Millennials Know It All. But, Are They Saving for Retirement?

By Jamie Hayes, CPFA, C(k)P®, AIF®, Senior Plan Advisor

Millennials – they’ve infiltrated the workplace and bring expertise in social media, individuality, technology and hipster bars. But, what do they know about saving for retirement? Typically, younger people don’t make retirement savings a priority. Living expenses, student debt, rent or house payments, and other day-to-day expenses mean that retirement savings take a back seat. In fact, a Franklin Templeton Investments survey from January 2016 says that 40 percent of millennials don’t have a retirement plan in place, and 57 percent haven’t started saving.1 That attitude, however, will make it much more difficult to have a secure retirement later, according to seasoned retirement plan advisors.

The main thing that millennials are sacrificing by not saving now is time. Time allows funds to grow through compounding, and that can turn relatively modest savings into much larger nest eggs. For example, saving $50 each month in a retirement account earning 6.5 percent annually and compounded monthly would generate retirement savings of $226,781 over 50 years. A millennial who starts saving the same amount 30 years later, allowing it to only compound for 20 years, would have only $24,525 at the end of the 20 years.2

And $50 each month isn’t a huge amount, even for a cash-strapped millennial. Some other retirement savings tips you can share with your millennial employees are:

  • Take full advantage of employer-sponsored retirement plans, like 401(k) or 403(b) plans. Funds contributed to these tax-advantaged programs grow free of taxes, which means more money stays in the account to generate interest.
  • Contribute at least as much as your employer is willing to match. If your employer matches three percent of your salary, you should start by contributing that much.
    • Otherwise, you’re “leaving money on the table.” Your employer match instantly increases your contribution, and your money grows faster.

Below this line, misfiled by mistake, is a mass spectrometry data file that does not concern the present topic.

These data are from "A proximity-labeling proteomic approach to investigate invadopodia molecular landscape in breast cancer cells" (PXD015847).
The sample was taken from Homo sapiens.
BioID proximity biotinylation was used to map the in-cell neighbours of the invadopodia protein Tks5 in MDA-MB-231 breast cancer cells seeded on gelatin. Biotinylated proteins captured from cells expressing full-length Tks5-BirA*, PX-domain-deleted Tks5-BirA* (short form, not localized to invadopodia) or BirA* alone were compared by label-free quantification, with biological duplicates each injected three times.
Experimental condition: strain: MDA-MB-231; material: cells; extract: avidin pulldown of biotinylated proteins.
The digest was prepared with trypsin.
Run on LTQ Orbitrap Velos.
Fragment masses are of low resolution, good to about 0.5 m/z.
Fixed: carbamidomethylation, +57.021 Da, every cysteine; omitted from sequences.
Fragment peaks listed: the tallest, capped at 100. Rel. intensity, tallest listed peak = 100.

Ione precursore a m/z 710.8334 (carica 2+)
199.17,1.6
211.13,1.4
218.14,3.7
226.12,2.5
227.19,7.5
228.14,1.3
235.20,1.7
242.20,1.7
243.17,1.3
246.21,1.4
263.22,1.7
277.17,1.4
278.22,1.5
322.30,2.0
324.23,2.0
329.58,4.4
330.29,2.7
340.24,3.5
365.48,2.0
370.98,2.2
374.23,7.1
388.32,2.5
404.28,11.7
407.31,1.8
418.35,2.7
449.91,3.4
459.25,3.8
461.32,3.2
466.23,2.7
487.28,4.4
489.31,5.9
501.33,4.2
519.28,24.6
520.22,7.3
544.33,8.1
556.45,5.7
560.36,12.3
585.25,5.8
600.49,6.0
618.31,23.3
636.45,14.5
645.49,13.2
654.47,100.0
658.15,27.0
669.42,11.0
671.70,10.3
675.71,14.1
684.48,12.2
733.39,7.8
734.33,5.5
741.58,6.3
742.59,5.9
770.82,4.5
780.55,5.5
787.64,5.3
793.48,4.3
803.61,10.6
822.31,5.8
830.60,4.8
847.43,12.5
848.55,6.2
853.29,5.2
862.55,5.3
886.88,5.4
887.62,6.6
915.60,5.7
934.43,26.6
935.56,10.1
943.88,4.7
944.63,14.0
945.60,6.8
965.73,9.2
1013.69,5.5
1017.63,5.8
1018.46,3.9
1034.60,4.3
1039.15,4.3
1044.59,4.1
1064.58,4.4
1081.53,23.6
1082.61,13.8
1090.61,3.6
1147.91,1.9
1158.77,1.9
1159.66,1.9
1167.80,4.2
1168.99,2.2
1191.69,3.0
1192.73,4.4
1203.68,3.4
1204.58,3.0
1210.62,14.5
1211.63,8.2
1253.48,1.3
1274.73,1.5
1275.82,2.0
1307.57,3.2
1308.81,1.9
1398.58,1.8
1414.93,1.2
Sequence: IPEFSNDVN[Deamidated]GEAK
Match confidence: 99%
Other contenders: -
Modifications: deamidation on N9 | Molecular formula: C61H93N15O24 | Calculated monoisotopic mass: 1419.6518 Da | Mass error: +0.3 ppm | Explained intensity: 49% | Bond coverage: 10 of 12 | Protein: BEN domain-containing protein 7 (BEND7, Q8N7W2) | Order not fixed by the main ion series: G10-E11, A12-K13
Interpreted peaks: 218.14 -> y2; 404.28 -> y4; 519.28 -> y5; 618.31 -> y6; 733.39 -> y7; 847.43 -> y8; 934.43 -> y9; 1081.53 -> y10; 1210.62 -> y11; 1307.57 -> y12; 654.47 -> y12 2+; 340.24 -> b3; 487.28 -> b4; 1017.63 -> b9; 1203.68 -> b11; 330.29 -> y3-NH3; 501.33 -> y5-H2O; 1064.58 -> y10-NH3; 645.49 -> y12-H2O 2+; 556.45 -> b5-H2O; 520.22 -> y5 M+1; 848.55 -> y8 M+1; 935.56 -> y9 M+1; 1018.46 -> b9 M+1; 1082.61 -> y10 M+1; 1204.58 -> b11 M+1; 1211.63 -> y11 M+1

• Don’t worry about not being an investment expert. Many retirement plans now offer target-date funds (TDFs) or risk-based funds. Also known as lifecycle or lifestyle funds.

One common objection millennials have about contributing to an employer-based retirement fund is that they may not stay with that employer. Actually, very few people stay with a single employer for their entire careers, and they should be reminded that retirement plan funds can be rolled over into a new employer’s plan or rolled over into an IRA if they leave their job.

1 http://money.usnews.com/money/personal-finance/articles/2016-05-27/who-needs-a-retirement-plan-apparently-not-millennials
2 http://www.bankrate.com/calculators/savings/simple-savings-calculator.aspx


This material was created to provide accurate and reliable information on the subjects covered but should not be regarded as a complete analysis of these subjects. It is not intended to provide specific legal, tax or other professional advice. The services of an appropriate professional should be sought regarding your individual situation. This material was created to provide accurate and reliable information on the subjects covered but should not be regarded as a complete analysis of these subjects. It is not intended to provide specific legal, tax or other professional advice. The services of an appropriate professional should be sought regarding your individual situation.

The “Retirement Times” is published monthly by Retirement Plan Advisory Group’s marketing team. This material is intended for informational purposes only and should not be construed as legal advice and is not intended to replace the advice of a qualified attorney, tax adviser, investment professional or insurance agent. (c) 2019. Retirement Plan Advisory Group.